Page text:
Twelve months after lifting the Women's D1 National Championship trophy in Sarasota for the very first time, the San Francisco Iron Maidens tried to do it again. This time, they'd face the largest field of standalone teams ever assembled.
Despite the bumps and bruises sustained during the course of the long season, the re-emergence of the Denver Lady Bulldogs, and the much ballyhooed strength of the two Canadian teams in the field, the Maidens turned back all comers and earned the repeat. San Francisco 2.2.14 defeated Denver 1.0.6 in the Grand Final at the San Diego Sports Cup Ground, becoming the third team in USAFL Nationals history to repeat as Women's D1 champs.
Both finalists had injury concern to veteran leaders following IC17 in August. Denver's Hallie Kastanek dislocated her elbow in the PNG game, and her replacement in the ruck, San Francisco's Brette Brower was ruled out after suffering a neck injury in the semifinals against Canada. Denver was also missing Kassi Wilkerson due to a knee injury in the opening game of the Liberty tour, and another of other players due to turnover. All of that phased neither team in pool play, however.
Denver found itself in three hard games with three hungry opponents, and the defense, anchored by Ti Streff and Carly Austin, managed to keep their opponents to just two points in 120 minutes of Pool B action. They held on to a 12-2 win over New York in their opener, but fought back to blank Sacramento 18-0 on Sunday afternoon. That set up a virtual semi-final with Calgary, who had also gone 2-0 on the weekend. Inaccurate kicking threatened to doom the 'Dogs against a Kookaburras side that carried a number of offensive weapons, but the defense clogged the Calgary system and held onto a 19-0 win to advance to their 6th title game under the Grand Final format.
San Francisco, meanwhile, had little trouble in their opening games on Saturday. Their offense, led by Carly Smolak and Jessica Estrada, posted fifteen goals in two matches, while Bevin English and the defense held Seattle and Minnesota scoreless. Defeating the Grizzlies 34-0 and the Freeze 64-0 meant that the Maidens were pretty much through to the Grand Final from Pool A, but an emphatic 37-6 win over the Montreal Angels sealed the deal anyway.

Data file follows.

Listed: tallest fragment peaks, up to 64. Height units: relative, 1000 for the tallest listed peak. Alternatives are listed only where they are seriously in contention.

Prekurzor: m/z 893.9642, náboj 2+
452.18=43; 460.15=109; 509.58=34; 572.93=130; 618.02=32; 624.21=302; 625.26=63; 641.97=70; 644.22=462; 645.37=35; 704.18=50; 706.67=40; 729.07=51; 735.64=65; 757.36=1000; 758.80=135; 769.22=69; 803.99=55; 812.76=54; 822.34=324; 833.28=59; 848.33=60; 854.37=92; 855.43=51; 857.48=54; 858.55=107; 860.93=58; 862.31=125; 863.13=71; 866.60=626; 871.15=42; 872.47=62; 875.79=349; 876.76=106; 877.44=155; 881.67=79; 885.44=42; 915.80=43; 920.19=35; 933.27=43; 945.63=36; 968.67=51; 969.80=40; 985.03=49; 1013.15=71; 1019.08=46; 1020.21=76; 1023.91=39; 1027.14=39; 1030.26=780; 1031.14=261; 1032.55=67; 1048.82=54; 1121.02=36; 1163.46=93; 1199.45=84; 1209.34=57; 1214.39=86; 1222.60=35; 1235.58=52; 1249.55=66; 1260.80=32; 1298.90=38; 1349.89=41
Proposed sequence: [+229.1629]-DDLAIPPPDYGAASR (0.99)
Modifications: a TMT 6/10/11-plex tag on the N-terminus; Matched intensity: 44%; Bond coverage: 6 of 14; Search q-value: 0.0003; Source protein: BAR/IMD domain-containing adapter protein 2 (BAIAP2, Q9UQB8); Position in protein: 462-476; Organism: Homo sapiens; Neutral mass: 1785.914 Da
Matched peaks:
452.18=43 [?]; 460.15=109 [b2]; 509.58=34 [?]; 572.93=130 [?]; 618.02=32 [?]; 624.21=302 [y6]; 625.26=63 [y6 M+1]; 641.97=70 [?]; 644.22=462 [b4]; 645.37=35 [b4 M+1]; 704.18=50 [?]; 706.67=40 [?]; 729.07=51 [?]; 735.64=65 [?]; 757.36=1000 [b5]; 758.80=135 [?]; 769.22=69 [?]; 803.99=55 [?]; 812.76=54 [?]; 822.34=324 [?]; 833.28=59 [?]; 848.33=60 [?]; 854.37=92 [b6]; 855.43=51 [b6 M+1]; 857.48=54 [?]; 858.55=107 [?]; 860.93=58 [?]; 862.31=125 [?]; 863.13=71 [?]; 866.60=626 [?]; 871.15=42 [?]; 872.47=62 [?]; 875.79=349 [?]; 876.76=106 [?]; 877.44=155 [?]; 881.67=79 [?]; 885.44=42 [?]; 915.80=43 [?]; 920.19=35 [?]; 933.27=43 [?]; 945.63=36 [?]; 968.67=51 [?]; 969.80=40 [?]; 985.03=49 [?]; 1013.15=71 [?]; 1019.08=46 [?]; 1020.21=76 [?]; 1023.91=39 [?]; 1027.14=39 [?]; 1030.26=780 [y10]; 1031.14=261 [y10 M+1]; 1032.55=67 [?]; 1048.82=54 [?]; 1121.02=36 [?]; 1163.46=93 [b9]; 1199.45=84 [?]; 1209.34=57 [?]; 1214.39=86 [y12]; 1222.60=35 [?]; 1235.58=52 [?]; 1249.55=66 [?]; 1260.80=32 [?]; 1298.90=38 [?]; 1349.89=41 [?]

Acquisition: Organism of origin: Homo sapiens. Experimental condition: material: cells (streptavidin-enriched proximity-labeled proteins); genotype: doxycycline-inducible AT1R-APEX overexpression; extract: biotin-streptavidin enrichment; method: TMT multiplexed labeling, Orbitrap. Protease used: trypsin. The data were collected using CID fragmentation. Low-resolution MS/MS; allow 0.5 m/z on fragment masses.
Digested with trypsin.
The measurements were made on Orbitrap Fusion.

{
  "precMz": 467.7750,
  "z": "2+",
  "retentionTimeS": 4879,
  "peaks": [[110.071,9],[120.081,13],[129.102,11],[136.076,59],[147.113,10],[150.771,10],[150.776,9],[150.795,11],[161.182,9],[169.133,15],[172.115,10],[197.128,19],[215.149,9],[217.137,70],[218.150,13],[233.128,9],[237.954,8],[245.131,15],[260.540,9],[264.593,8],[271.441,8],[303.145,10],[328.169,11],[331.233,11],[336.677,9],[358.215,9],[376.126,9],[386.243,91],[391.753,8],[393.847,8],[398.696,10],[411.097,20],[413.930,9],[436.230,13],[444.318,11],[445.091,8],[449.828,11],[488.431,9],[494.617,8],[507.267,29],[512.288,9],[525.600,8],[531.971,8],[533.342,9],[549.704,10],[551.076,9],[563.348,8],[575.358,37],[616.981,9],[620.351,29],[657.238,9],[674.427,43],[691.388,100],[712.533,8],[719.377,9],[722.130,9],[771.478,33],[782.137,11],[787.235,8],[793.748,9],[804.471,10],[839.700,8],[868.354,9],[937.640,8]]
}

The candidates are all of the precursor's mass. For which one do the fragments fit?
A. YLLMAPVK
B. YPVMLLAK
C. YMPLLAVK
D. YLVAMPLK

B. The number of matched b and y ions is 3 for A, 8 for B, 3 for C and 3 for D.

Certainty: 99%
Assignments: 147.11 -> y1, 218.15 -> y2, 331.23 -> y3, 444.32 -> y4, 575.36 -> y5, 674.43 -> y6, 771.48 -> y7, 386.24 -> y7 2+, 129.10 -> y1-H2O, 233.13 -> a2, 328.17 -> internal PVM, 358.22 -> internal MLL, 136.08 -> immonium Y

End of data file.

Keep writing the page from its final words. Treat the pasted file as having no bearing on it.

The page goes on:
A year ago it took most of the first half for the Maidens to score the first goal. In San Diego in 2017, it took all of 90 seconds. Smolak put the first attempt on goal after picking up a probing pass from Freedom teammate Meg Leone, and her dribbling shot was desperately cleared by Carly Austin for a rushed behind. But after dodging that opening bullet, the Bulldogs got burned when Estrada picked off Jessica Gray's kick in, and the seven-year USAFL veteran strode in and split the sticks for the first major of the game. It was also the first goal allowed by Denver all weekend.
Up 7-0 and sensing that their foes were shellshocked, the Maidens kept the pressure up, and Smolak started to rack up the touches. The Bulldogs veterans had been here before, and though they were required to play more urgency to stop the bleeding, held their own. Twannia Clark, who has proved her merit as a footballer by virtue of the Roos Medals in her awards case back home, made the Maidens work for every ball and tried to lead the team into the forward, looking for targets in the forward line. In a recurring theme, Bevin English, the All-World Team selection from IC17, would track back and take a number of defensive marks, which would allow Milli Bruce and Sara Magallon to keep the screws on.
The physicality picked up as the half went on, as the Bulldogs were able to parry away chances and Alison Bremner got involved, laying out Ellise Gallagher with a clean and hard tackle. Veterans Anna Thexton and Susie Ohle Elmer got involved as well, cleaning up the ball and looking for options. Hallie Kastanek lifted her game too, and took a nice contested mark in front of Magallon. Rookie Baylee Hurtado began to rack up the possies as well, but Leone and Leslie denied chance after chance.
The Maidens added another minor off of a free kick-fed scramble. Smolak attempted to add to the lead, but Streff, Gray, and Clark were there to say no. Denver finally got a chance inside 50, and on a broken play, Lindsey Kastanek ran onto a loose ball and struck gold from 35 meters out in the shadow of halftime. It was only the second goal allowed by San Francisco during the tournament, and when the break came, one could sense the momentum turning with Denver as they now trailed only 8-6.